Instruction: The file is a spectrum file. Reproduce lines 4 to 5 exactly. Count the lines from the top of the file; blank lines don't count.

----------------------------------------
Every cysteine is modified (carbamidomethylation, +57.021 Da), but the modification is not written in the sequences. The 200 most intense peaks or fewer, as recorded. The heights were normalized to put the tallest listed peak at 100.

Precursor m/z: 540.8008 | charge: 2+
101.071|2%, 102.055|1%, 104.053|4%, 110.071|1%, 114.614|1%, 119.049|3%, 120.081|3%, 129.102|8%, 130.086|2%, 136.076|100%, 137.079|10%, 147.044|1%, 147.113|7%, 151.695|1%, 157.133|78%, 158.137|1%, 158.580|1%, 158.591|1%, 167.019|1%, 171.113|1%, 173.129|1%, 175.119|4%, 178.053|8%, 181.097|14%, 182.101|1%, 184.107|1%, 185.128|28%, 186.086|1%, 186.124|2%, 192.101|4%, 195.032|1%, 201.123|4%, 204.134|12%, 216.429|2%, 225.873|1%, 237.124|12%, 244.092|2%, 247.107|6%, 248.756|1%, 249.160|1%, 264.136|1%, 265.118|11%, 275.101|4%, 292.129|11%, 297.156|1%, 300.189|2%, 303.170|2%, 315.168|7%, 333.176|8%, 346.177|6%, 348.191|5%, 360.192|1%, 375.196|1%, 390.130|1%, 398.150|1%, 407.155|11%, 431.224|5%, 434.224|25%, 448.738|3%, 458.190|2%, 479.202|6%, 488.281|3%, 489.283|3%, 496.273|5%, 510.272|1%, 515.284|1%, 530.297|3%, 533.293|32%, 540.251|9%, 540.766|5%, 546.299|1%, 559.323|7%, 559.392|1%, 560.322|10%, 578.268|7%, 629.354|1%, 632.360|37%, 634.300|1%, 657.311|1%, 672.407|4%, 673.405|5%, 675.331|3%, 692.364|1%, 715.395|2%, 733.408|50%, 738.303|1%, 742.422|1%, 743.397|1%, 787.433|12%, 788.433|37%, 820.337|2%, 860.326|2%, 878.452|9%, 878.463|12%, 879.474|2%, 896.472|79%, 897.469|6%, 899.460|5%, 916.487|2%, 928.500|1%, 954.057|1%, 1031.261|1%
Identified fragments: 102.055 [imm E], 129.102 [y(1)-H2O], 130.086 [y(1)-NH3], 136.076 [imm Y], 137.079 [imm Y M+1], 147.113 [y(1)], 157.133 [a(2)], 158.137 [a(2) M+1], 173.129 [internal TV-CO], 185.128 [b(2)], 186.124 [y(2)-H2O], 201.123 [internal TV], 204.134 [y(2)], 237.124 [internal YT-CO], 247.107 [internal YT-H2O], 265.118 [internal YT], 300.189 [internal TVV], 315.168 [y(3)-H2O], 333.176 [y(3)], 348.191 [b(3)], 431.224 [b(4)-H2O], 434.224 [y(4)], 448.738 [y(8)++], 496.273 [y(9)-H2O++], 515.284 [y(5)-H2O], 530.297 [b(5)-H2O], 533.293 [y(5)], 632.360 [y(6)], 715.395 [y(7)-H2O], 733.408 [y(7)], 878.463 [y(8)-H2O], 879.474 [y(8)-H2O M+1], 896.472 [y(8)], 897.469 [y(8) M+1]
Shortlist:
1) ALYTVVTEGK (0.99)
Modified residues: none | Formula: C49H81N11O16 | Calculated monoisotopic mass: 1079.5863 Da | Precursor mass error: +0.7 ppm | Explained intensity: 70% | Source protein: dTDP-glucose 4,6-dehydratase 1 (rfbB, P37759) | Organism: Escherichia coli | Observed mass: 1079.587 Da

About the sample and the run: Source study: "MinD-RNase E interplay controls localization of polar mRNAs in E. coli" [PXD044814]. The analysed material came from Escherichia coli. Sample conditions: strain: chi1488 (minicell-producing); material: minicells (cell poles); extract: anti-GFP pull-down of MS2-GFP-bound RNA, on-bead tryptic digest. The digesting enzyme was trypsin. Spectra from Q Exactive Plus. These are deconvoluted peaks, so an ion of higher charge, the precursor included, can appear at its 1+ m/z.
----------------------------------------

Identified fragments: 102.055 [imm E], 129.102 [y(1)-H2O], 130.086 [y(1)-NH3], 136.076 [imm Y], 137.079 [imm Y M+1], 147.113 [y(1)], 157.133 [a(2)], 158.137 [a(2) M+1], 173.129 [internal TV-CO], 185.128 [b(2)], 186.124 [y(2)-H2O], 201.123 [internal TV], 204.134 [y(2)], 237.124 [internal YT-CO], 247.107 [internal YT-H2O], 265.118 [internal YT], 300.189 [internal TVV], 315.168 [y(3)-H2O], 333.176 [y(3)], 348.191 [b(3)], 431.224 [b(4)-H2O], 434.224 [y(4)], 448.738 [y(8)++], 496.273 [y(9)-H2O++], 515.284 [y(5)-H2O], 530.297 [b(5)-H2O], 533.293 [y(5)], 632.360 [y(6)], 715.395 [y(7)-H2O], 733.408 [y(7)], 878.463 [y(8)-H2O], 879.474 [y(8)-H2O M+1], 896.472 [y(8)], 897.469 [y(8) M+1]
Shortlist: